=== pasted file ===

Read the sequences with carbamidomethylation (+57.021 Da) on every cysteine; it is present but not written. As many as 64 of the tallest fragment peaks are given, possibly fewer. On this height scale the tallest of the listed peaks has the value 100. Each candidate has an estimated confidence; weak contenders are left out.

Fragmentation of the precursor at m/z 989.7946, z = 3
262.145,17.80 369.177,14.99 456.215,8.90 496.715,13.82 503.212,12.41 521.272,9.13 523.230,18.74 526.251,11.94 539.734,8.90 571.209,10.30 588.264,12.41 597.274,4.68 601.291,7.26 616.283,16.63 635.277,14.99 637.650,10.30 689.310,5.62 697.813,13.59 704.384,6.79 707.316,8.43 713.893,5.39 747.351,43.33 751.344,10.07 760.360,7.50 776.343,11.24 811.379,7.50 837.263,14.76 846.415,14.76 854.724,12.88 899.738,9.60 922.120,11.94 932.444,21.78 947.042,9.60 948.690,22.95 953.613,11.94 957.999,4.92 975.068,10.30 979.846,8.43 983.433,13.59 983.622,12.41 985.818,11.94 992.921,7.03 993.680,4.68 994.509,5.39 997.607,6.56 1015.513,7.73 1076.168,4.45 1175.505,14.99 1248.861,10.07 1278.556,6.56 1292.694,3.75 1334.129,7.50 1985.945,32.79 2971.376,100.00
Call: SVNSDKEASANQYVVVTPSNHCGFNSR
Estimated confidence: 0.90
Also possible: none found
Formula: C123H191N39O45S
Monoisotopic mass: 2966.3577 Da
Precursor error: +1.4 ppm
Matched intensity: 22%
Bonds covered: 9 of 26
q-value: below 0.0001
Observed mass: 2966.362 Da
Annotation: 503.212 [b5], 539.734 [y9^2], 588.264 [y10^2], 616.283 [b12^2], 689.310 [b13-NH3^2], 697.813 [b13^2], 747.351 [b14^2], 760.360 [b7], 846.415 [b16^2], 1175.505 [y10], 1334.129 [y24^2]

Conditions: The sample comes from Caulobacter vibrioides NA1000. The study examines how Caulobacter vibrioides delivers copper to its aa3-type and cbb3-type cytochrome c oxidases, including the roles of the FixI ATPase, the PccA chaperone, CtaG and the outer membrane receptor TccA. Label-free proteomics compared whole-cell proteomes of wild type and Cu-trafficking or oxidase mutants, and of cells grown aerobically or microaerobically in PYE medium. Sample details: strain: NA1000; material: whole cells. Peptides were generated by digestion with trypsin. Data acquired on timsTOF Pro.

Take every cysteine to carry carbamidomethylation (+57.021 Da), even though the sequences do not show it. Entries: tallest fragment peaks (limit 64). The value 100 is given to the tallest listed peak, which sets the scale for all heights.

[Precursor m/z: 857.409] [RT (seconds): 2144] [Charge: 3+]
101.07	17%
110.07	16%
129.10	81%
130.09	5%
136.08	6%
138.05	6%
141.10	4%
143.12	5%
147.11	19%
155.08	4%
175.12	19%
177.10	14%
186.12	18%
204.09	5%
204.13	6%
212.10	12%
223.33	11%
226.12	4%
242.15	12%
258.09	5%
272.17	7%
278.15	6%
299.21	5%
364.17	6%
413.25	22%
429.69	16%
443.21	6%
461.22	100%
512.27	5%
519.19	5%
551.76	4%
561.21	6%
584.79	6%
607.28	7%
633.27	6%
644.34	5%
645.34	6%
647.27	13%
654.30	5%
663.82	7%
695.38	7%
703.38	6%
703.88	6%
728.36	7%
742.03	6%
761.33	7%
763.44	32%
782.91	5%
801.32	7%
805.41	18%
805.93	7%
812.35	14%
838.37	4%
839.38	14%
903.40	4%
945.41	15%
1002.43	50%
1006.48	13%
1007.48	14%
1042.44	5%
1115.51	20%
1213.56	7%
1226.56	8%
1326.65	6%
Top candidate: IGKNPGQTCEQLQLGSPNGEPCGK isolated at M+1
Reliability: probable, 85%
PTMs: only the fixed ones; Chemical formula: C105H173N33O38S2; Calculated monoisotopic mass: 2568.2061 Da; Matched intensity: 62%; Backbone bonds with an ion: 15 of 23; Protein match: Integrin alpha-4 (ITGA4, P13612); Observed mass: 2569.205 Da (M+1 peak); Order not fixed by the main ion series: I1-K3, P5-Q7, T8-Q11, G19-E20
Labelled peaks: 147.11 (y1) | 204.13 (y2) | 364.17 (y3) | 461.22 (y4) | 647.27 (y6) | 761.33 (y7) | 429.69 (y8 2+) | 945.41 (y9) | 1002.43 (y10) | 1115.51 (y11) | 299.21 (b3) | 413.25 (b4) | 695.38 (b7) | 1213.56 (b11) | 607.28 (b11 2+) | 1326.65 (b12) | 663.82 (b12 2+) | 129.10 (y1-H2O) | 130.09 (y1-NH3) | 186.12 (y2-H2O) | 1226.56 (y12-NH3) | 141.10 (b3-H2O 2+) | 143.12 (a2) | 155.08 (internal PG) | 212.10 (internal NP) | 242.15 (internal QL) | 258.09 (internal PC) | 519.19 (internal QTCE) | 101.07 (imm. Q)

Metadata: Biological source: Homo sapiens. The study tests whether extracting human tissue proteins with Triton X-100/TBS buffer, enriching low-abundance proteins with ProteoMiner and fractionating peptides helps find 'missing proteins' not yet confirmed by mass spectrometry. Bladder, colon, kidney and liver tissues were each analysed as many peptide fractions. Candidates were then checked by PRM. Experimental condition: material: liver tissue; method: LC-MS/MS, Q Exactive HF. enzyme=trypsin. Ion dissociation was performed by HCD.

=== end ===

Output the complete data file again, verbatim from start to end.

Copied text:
Read the sequences with carbamidomethylation (+57.021 Da) on every cysteine; it is present but not written. As many as 64 of the tallest fragment peaks are given, possibly fewer. On this height scale the tallest of the listed peaks has the value 100. Each candidate has an estimated confidence; weak contenders are left out.

Fragmentation of the precursor at m/z 989.7946, z = 3
262.145,17.80 369.177,14.99 456.215,8.90 496.715,13.82 503.212,12.41 521.272,9.13 523.230,18.74 526.251,11.94 539.734,8.90 571.209,10.30 588.264,12.41 597.274,4.68 601.291,7.26 616.283,16.63 635.277,14.99 637.650,10.30 689.310,5.62 697.813,13.59 704.384,6.79 707.316,8.43 713.893,5.39 747.351,43.33 751.344,10.07 760.360,7.50 776.343,11.24 811.379,7.50 837.263,14.76 846.415,14.76 854.724,12.88 899.738,9.60 922.120,11.94 932.444,21.78 947.042,9.60 948.690,22.95 953.613,11.94 957.999,4.92 975.068,10.30 979.846,8.43 983.433,13.59 983.622,12.41 985.818,11.94 992.921,7.03 993.680,4.68 994.509,5.39 997.607,6.56 1015.513,7.73 1076.168,4.45 1175.505,14.99 1248.861,10.07 1278.556,6.56 1292.694,3.75 1334.129,7.50 1985.945,32.79 2971.376,100.00
Call: SVNSDKEASANQYVVVTPSNHCGFNSR
Estimated confidence: 0.90
Also possible: none found
Formula: C123H191N39O45S
Monoisotopic mass: 2966.3577 Da
Precursor error: +1.4 ppm
Matched intensity: 22%
Bonds covered: 9 of 26
q-value: below 0.0001
Observed mass: 2966.362 Da
Annotation: 503.212 [b5], 539.734 [y9^2], 588.264 [y10^2], 616.283 [b12^2], 689.310 [b13-NH3^2], 697.813 [b13^2], 747.351 [b14^2], 760.360 [b7], 846.415 [b16^2], 1175.505 [y10], 1334.129 [y24^2]

Conditions: The sample comes from Caulobacter vibrioides NA1000. The study examines how Caulobacter vibrioides delivers copper to its aa3-type and cbb3-type cytochrome c oxidases, including the roles of the FixI ATPase, the PccA chaperone, CtaG and the outer membrane receptor TccA. Label-free proteomics compared whole-cell proteomes of wild type and Cu-trafficking or oxidase mutants, and of cells grown aerobically or microaerobically in PYE medium. Sample details: strain: NA1000; material: whole cells. Peptides were generated by digestion with trypsin. Data acquired on timsTOF Pro.

Take every cysteine to carry carbamidomethylation (+57.021 Da), even though the sequences do not show it. Entries: tallest fragment peaks (limit 64). The value 100 is given to the tallest listed peak, which sets the scale for all heights.

[Precursor m/z: 857.409] [RT (seconds): 2144] [Charge: 3+]
101.07	17%
110.07	16%
129.10	81%
130.09	5%
136.08	6%
138.05	6%
141.10	4%
143.12	5%
147.11	19%
155.08	4%
175.12	19%
177.10	14%
186.12	18%
204.09	5%
204.13	6%
212.10	12%
223.33	11%
226.12	4%
242.15	12%
258.09	5%
272.17	7%
278.15	6%
299.21	5%
364.17	6%
413.25	22%
429.69	16%
443.21	6%
461.22	100%
512.27	5%
519.19	5%
551.76	4%
561.21	6%
584.79	6%
607.28	7%
633.27	6%
644.34	5%
645.34	6%
647.27	13%
654.30	5%
663.82	7%
695.38	7%
703.38	6%
703.88	6%
728.36	7%
742.03	6%
761.33	7%
763.44	32%
782.91	5%
801.32	7%
805.41	18%
805.93	7%
812.35	14%
838.37	4%
839.38	14%
903.40	4%
945.41	15%
1002.43	50%
1006.48	13%
1007.48	14%
1042.44	5%
1115.51	20%
1213.56	7%
1226.56	8%
1326.65	6%
Top candidate: IGKNPGQTCEQLQLGSPNGEPCGK isolated at M+1
Reliability: probable, 85%
PTMs: only the fixed ones; Chemical formula: C105H173N33O38S2; Calculated monoisotopic mass: 2568.2061 Da; Matched intensity: 62%; Backbone bonds with an ion: 15 of 23; Protein match: Integrin alpha-4 (ITGA4, P13612); Observed mass: 2569.205 Da (M+1 peak); Order not fixed by the main ion series: I1-K3, P5-Q7, T8-Q11, G19-E20
Labelled peaks: 147.11 (y1) | 204.13 (y2) | 364.17 (y3) | 461.22 (y4) | 647.27 (y6) | 761.33 (y7) | 429.69 (y8 2+) | 945.41 (y9) | 1002.43 (y10) | 1115.51 (y11) | 299.21 (b3) | 413.25 (b4) | 695.38 (b7) | 1213.56 (b11) | 607.28 (b11 2+) | 1326.65 (b12) | 663.82 (b12 2+) | 129.10 (y1-H2O) | 130.09 (y1-NH3) | 186.12 (y2-H2O) | 1226.56 (y12-NH3) | 141.10 (b3-H2O 2+) | 143.12 (a2) | 155.08 (internal PG) | 212.10 (internal NP) | 242.15 (internal QL) | 258.09 (internal PC) | 519.19 (internal QTCE) | 101.07 (imm. Q)

Metadata: Biological source: Homo sapiens. The study tests whether extracting human tissue proteins with Triton X-100/TBS buffer, enriching low-abundance proteins with ProteoMiner and fractionating peptides helps find 'missing proteins' not yet confirmed by mass spectrometry. Bladder, colon, kidney and liver tissues were each analysed as many peptide fractions. Candidates were then checked by PRM. Experimental condition: material: liver tissue; method: LC-MS/MS, Q Exactive HF. enzyme=trypsin. Ion dissociation was performed by HCD.